The pulse of any small business can be determined by the state of its working capital.
Working capital refers to the capital needed by a business for its day-to-day operations and is a sign of a business’s efficiency and its short-term financial health. Occasionally, a small business may face a shortfall, especially if it intends to act upon a plan of growth by investing in a new market or taking up bigger contracts. Working capital financing refers to the financial sources a small business can consider meeting these requirements.
Let’s look at some of the ways a small business can fulfill its working capital needs, through working capital financing.
Sources For Working Capital Financing
The ‘working’ in the working capital comes from the fact that a small business can use it – in other words, it is not tied-up in anything long-term. Here are some sources to help a small business meet the shortfall in its working capital:
1. Working Capital Loans:
Working capital loans are normally over a short or medium term, designed to boost cash in the business looking at growth opportunities. The size of the working capital loan you can get depends upon the eligibility of the small business, as well as various facets of its business profile.
Secured working capital loans will require assets to be used as collateral – making the amount you can borrow restricted by the assets available. However, NBFCs and such other institutions offer unsecured loans, based more on how sound your business fundamentals are, as well as your credit score.
An overdraft is an extension of credit from a lending institution when an account reaches zero. An overdraft allows the individual to continue withdrawing money even if the account has no funds in it or not enough to cover the withdrawal. Overdrafts are often used to ease pressures on working capital and as a backup for unexpected expenditures.
The downside of using overdrafts for working capital financing is that they often have low credit limits, which might limit your plans. They’re effectively a form of unsecured lending, so even if you’re lucky enough to get one, the limit is likely to be fairly low unless your business has a strong history.
3. Revolving Credit Facilities:
Revolving credit is a line of credit where the customer pays a commitment fee and is then allowed to use the funds when they are needed. It can be opted for by businesses as well as individuals.
Financial institutions consider several factors regarding the borrower’s ability to pay before revolving credit is issued. For businesses seeking revolving credit, a financial institution reviews the company’s balance statement, income statement and statement of cash flows. Because of the convenience and flexibility, a higher interest rate is typically charged on revolving credit as opposed to traditional installment loans. Revolving credit typically comes with variable interest rates that may be adjusted.
4. Invoice Financing:
Invoice financing is a way for small businesses to borrow money based on amounts due from customers. It helps businesses improve cash flow, pay employees and suppliers, and reinvest in operations and growth earlier than they could if they had to wait until their customers paid them. Businesses pay a percentage of the invoice amount to the lending institution as a fee for borrowing the money. Invoice financing can solve problems associated with customers taking a long time to pay and difficulties obtaining other types of business credit.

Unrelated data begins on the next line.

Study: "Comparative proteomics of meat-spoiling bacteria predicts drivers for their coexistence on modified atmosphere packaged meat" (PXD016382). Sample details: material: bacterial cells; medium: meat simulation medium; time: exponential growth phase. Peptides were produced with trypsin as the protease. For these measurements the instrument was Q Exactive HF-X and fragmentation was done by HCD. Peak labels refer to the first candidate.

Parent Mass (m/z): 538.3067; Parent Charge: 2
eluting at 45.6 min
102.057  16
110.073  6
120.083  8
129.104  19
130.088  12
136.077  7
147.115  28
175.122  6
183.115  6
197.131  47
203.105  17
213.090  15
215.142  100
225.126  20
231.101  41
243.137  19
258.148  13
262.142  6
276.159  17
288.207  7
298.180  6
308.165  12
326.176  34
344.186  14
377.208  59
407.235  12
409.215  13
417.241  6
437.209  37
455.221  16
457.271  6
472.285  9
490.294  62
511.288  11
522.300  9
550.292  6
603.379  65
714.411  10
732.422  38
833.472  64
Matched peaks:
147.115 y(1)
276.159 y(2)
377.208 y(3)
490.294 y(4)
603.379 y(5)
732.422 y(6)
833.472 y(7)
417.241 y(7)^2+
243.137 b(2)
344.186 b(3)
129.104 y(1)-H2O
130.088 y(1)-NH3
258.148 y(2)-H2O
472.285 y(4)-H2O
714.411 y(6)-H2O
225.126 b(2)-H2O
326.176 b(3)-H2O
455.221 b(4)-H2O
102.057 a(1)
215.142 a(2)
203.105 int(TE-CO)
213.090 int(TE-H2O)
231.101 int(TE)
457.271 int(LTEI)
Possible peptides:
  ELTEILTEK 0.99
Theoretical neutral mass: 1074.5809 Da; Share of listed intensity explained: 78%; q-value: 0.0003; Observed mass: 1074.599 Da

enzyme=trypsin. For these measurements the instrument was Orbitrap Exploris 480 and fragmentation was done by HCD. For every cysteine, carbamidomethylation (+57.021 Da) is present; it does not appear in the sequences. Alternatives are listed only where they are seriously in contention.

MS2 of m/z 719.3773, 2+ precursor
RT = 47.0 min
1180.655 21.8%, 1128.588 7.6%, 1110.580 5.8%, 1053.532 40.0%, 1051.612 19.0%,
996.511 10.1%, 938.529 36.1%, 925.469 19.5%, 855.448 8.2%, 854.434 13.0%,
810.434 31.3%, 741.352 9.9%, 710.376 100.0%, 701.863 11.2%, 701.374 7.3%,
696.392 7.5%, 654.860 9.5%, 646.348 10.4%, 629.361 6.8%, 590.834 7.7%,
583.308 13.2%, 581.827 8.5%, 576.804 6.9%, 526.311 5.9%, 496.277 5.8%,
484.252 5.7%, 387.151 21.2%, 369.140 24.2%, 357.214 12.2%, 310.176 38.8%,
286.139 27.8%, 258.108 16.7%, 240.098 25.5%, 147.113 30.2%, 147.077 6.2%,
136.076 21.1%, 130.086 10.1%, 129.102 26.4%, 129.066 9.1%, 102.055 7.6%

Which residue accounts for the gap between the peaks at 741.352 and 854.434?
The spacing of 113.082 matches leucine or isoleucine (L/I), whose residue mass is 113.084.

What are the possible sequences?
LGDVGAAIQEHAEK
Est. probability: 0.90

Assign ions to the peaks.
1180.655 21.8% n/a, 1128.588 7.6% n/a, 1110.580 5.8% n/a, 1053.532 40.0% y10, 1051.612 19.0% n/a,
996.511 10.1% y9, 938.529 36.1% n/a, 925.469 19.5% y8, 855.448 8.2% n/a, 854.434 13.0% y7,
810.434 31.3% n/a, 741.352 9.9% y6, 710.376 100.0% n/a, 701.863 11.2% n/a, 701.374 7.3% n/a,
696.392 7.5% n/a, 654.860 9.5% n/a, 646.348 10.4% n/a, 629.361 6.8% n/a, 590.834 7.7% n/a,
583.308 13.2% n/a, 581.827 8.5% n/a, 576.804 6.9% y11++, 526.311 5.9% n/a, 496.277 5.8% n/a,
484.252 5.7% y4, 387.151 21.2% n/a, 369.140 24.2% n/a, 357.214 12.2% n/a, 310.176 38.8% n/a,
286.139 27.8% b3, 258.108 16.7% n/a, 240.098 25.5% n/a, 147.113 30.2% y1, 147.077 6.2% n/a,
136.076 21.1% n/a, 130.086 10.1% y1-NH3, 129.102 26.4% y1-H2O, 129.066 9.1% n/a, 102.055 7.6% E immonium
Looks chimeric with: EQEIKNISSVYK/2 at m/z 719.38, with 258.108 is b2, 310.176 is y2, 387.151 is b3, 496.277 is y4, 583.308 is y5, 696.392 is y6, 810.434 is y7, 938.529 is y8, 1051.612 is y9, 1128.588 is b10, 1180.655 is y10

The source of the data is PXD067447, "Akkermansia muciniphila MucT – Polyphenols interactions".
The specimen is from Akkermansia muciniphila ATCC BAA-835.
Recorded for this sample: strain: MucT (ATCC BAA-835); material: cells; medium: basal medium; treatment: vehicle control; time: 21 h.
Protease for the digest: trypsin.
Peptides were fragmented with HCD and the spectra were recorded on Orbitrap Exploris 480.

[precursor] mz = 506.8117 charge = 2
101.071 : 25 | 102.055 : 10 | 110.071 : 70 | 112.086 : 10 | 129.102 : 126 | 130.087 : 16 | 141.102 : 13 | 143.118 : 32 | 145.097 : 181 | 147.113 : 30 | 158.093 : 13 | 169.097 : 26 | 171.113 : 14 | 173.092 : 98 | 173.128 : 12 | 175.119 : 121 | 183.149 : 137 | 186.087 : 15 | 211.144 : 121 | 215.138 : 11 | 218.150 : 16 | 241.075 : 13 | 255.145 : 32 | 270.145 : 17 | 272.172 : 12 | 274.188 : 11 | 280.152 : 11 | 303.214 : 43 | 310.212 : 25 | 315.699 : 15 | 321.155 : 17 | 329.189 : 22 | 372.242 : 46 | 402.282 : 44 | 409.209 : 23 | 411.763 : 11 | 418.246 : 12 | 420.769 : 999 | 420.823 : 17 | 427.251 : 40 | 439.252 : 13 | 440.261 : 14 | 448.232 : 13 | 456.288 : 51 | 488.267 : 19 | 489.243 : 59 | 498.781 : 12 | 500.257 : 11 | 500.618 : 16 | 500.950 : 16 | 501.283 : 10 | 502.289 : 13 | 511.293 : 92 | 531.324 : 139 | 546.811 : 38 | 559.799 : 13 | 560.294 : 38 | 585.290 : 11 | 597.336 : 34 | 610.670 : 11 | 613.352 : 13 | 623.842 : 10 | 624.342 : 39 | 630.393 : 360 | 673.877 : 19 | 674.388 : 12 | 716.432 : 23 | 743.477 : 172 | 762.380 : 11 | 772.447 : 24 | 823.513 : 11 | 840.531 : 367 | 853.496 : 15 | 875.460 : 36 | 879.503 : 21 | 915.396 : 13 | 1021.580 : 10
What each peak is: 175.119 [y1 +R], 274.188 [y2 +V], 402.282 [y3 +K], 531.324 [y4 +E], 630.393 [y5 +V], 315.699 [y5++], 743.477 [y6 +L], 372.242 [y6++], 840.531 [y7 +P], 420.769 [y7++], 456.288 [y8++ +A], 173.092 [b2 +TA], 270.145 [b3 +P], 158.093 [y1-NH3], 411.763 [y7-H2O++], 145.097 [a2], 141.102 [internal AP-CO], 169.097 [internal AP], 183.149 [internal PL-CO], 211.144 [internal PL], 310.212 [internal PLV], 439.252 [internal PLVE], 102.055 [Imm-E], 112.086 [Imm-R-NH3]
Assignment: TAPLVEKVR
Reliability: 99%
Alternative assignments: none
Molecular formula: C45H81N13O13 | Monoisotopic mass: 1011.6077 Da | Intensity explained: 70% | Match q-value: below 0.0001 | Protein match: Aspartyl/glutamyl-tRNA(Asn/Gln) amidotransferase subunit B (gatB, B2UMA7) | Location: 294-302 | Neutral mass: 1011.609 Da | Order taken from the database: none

5. Asset Refinancing:
Asset Refinancing allows a business to refinance an asset that they already own, which frees up additional working capital. As with asset finance, a business will then make the monthly payments, agreed upon, over the next few years. Asset refinancing is often available on vehicles, equipment, and machinery that was either previously financed, or on equipment that has been bought outright.
An important point to note is that asset refinancing is usually only available on assets that your company owns in full i.e. ones that are not currently financed.
6. Merchant Cash Advances:
A Merchant Cash Advance provides an upfront cash advance on your future credit card transactions. The funding company provides your small business with a specific amount of money with the agreement that you will pay it back in full, plus fees and interest. Instead of making payments as you would on a loan, the advance is paid back gradually and automatically as your credit card processor forwards a portion of your daily credit card sales to the merchant cash advance provider. The advance is approved based on your volume of sales, which determines the amount of money you qualify for.
A small business might opt for a merchant cash advance if…
- It is a new business and does not qualify for a traditional loan
- The business’s credit rating is too low to be eligible for a business loan
- The business does not have sufficient assets to provide as collateral
- The business is seeking financing on a short-term basis
- The business needs flexible repayment terms that allow for lower payments on slow business days
7. Tax Bill Funding:
If a small business has a tax bill that is straining its working capital position, there is funding available designed specifically for paying tax. Getting a loan for the tax bill allows the business to spread the cost over a longer period, thereby freeing up cash for other more important matters.
Choosing the right source for working capital financing depends on the requirements of the business – how quickly it needs it, the purpose, and the nature of the business itself.
If you are a small business looking for a quick, unsecured business loan to meet your working capital requirements, get in touch with Gromor today!